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War on Terror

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U.S. Army Sgt. stands guard duty near a burning oil well in the Rumaylah Oil Fields in Southern Iraq, Apr. 2, 2003. (Photo: US Navy/Wikimedia)

The Anthropocene is a proposed new geological epoch which designates a shift to a planetary age dominated by human impacts across the geological processes of the Earth. But the Anthropocene is about far more than just climate change. It is about an entire system of life, whose design is to maximise resource extraction at the expense of expendable ‘Others’, and it is inseparable from the ceaseless sequence of industrial wars, culminating in today’s permanent state of the endless ‘war on terror’.

The Times’s Max Fisher writes a long article rationalizing the indifference of Western elites to the Yemeni slaughter by Saudi Arabia by saying that it’s much easier to relate to the death of one person, Jamal Khashoggi. Yes except that the Times had no problem relating to faceless victims when it’s Putin and Assad. Thus is propaganda justified.

Unfair blame has come down on the heads of American soldiers and allied Afghan forces over an attack on a civilian hospital in Kunduz last year, while the general in charge of the mission, Major General Sean P. Swindell, faced no consequences, according to an Army officer who spoke exclusively to Mondoweiss, “I wish the general in charge was prosecuted for this, but that’s my personal opinion. He should be taking ultimate responsibility for it, since he set up the conditions that something like this would happen.”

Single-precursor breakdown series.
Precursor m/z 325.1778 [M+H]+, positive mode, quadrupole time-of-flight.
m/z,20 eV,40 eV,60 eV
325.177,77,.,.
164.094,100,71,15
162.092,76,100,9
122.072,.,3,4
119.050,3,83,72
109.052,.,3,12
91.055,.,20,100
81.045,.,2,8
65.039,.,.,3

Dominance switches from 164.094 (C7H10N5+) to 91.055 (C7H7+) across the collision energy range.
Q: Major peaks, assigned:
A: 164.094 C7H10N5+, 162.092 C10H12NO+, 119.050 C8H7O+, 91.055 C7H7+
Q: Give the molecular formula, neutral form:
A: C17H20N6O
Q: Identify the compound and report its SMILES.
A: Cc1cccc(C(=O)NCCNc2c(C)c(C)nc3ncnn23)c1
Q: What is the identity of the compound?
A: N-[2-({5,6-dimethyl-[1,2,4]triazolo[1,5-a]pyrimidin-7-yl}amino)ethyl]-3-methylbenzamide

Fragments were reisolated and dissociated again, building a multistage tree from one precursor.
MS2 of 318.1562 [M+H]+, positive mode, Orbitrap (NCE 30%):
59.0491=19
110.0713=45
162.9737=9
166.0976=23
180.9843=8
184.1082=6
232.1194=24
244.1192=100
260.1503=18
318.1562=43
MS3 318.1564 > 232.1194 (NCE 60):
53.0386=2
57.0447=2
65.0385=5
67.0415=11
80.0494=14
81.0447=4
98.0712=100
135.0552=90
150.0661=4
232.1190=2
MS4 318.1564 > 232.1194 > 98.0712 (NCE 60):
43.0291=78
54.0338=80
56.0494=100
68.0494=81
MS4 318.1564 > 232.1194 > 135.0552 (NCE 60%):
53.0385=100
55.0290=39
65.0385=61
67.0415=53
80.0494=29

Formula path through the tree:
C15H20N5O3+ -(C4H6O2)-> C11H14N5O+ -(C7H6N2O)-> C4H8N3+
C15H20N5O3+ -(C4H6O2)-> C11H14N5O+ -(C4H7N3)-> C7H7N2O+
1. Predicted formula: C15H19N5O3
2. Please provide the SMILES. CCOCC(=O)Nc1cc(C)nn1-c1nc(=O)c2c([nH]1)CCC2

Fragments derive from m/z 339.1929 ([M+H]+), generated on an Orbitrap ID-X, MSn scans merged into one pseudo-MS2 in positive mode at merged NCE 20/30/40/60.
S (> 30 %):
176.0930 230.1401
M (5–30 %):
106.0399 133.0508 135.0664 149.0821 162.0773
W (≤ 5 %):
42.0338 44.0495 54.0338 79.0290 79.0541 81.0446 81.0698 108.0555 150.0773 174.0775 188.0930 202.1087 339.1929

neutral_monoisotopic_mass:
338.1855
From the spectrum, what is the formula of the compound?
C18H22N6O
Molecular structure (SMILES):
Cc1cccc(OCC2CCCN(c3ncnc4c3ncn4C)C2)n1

War is so normal in the United States of America — being in a constant state of it, somewhere else — that the longest-running foreign conflict in the country’s history is hardly even an afterthought in the race to become the nation’s next commander in chief. In 17 televised debates and town halls, the Republicans and Democrats running for president have been asked all of two questions about the war in Afghanistan, now in its 15th year. The U.S. and NATO will never get out of Afghanistan if their leaders never even have to explain why they are there.

The United States government continues to remain astonishingly quiet about the rising dictatorship in the Indian Ocean island nation of Maldives, where the charismatic, democratic Muslim leader Mohamed Nasheed has been deposed, cheated out of an electoral comeback, jailed for 13 years and finally forced into exile. Perhaps it is because last September, the Maldives regime hired the Podesta Group, an influential public relations firm that is close to the Democratic Party, to promote its image.